This year’s archaeological excavations at Dreamer’s Bay in Akrotiri uncovered several stone-founded structures including a large ovoid with clay floor of uncertain purpose, the antiquities department announced on Wednesday.
The site, it said, appears to have evidence of multiple phases suggesting a fairly extended life over several centuries.
“This fieldwork season has added important elements to the emerging picture of a complex commercial and industrial coastscape at Dreamer’s Bay with a history lasting several centuries,” the department said in a statement.
The north side of the Dreamer’s Bay hilltop complex comprised parallel stone foundations overlain by pottery, roofing materials and coins, suggesting occupation during the Byzantine period, to at least the sixth century, although construction during the Roman period cannot be ruled out, the department said.
Work in the quarry complex comprised of surveys of very well-preserved traces of ancient rock-cutting, producing squared blocks and round millstones from different grades of marine conglomerate.
“Sample excavation was undertaken of heavily eroded masonry structures identified in the quarried landscape, which turned out to have possessed finely plastered walls with simple painted decoration,” the announcement said.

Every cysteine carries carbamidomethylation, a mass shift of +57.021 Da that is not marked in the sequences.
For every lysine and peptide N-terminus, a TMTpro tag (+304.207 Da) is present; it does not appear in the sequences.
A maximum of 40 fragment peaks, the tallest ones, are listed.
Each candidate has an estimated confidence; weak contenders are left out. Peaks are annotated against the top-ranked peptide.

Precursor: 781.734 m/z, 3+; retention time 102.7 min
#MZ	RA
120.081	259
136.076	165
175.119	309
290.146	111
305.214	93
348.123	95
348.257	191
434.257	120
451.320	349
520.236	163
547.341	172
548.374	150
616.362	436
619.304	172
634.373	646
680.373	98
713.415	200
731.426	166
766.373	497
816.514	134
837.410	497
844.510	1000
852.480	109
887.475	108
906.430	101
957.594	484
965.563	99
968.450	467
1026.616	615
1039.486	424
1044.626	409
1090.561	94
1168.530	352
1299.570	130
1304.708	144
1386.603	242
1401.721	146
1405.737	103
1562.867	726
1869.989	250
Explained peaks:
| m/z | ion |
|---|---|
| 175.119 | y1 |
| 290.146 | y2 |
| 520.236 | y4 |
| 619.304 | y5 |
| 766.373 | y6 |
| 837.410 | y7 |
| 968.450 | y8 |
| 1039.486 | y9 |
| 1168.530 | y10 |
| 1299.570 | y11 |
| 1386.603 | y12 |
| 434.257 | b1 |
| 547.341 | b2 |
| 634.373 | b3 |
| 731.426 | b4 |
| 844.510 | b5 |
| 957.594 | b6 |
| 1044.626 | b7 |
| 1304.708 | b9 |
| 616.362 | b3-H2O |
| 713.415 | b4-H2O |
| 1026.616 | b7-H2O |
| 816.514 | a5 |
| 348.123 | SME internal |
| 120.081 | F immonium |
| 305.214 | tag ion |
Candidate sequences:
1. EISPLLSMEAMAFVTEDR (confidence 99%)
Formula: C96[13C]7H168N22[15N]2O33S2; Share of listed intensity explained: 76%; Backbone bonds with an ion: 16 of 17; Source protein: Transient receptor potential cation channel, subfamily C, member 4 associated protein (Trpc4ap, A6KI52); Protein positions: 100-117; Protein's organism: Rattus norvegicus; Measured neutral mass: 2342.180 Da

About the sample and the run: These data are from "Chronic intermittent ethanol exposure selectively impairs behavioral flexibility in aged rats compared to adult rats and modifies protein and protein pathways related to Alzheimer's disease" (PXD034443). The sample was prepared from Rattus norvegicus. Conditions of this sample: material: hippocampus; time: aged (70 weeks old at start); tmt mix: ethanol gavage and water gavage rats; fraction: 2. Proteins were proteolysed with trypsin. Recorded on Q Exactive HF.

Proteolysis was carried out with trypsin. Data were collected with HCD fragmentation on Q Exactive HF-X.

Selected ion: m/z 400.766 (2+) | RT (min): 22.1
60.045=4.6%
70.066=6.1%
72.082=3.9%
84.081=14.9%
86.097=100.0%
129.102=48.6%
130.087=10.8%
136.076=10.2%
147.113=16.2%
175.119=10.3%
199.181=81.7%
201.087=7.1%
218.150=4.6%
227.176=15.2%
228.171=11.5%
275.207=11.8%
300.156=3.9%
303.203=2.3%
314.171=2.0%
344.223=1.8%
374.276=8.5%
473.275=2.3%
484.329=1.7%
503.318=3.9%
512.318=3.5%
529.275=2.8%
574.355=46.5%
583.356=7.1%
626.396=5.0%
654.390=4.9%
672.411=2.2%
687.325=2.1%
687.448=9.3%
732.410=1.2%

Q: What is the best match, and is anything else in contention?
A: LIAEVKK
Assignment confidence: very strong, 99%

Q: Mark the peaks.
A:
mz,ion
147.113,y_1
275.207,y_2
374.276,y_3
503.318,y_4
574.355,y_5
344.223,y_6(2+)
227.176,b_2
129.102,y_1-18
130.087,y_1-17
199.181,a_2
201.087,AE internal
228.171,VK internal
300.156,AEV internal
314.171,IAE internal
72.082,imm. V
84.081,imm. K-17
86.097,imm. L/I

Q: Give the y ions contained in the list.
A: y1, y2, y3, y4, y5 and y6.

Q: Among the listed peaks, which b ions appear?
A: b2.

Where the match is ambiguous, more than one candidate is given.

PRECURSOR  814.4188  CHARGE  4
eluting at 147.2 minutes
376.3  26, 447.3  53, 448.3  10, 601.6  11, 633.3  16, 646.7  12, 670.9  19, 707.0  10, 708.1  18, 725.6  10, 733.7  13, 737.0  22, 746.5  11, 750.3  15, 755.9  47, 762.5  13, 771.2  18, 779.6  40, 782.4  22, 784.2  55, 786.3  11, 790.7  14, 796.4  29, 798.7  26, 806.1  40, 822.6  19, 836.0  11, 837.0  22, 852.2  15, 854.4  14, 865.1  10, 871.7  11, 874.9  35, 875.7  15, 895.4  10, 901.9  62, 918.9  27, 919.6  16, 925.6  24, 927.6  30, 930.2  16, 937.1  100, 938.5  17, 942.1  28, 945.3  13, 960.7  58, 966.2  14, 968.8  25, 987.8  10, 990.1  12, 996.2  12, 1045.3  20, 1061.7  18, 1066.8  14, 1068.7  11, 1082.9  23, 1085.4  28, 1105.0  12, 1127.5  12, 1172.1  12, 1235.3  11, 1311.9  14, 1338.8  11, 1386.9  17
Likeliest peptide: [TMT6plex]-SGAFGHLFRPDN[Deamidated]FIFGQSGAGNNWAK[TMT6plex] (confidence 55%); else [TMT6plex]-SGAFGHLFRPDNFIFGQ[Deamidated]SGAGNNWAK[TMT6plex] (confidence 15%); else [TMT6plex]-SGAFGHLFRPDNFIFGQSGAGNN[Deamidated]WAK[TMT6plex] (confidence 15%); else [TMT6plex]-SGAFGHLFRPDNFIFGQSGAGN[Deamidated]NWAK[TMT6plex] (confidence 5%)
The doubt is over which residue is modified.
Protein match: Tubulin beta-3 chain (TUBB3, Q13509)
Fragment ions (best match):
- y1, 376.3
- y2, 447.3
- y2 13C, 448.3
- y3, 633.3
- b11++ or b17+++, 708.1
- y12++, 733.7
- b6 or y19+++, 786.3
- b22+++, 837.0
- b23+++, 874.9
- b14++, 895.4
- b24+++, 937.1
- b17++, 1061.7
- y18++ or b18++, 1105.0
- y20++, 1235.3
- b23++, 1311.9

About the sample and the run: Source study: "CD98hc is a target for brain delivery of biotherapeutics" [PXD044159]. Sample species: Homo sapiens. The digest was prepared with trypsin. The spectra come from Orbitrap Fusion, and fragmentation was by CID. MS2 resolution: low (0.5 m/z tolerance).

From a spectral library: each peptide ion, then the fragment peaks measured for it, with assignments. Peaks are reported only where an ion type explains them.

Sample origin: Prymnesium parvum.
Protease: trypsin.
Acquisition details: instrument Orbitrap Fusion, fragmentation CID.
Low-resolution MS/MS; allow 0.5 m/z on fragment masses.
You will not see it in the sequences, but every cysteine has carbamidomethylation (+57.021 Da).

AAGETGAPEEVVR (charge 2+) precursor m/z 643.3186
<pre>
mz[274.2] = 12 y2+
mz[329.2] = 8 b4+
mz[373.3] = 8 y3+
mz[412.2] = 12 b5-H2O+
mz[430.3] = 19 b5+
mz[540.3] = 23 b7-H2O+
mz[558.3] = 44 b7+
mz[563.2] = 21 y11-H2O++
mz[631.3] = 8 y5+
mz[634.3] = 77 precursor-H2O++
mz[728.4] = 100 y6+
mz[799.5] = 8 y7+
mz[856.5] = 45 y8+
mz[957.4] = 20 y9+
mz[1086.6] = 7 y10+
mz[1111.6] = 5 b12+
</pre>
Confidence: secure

“A ceramic piped water supply probably also related to this complex and provisionally dated to the Roman era (1st-4th c. AD) was recorded. The buildings overlay part of the quarrying, proving that at least some of it was earlier
The hilltop complex, sited at a point commanding a very wide field of view from Kourion 13km to the north, Cape Zevgari to the west and round almost to Cape Gata in the east, would have been extremely well sited both to spot approaching shipping, and to act as a landmark for vessels making landfall at Akrotiri, the antiquities department said.
Structures were accidentally revealed here in the 1980s, and estimated to be of late Antique chronology. The partially exposed remains formed the starting-point for the Ancient Akrotiri Project starting in 2017.
The excavations were led by the University of Leicester under the direction of Professor Simon James. The team consisted of professional excavation staff and undergraduate students from the University of Leicester’s School of Archaeology and Ancient History, in collaboration with colleagues from the Universities of Southampton, Cyprus and Athens. The excavations were conducted between April 4 and 23.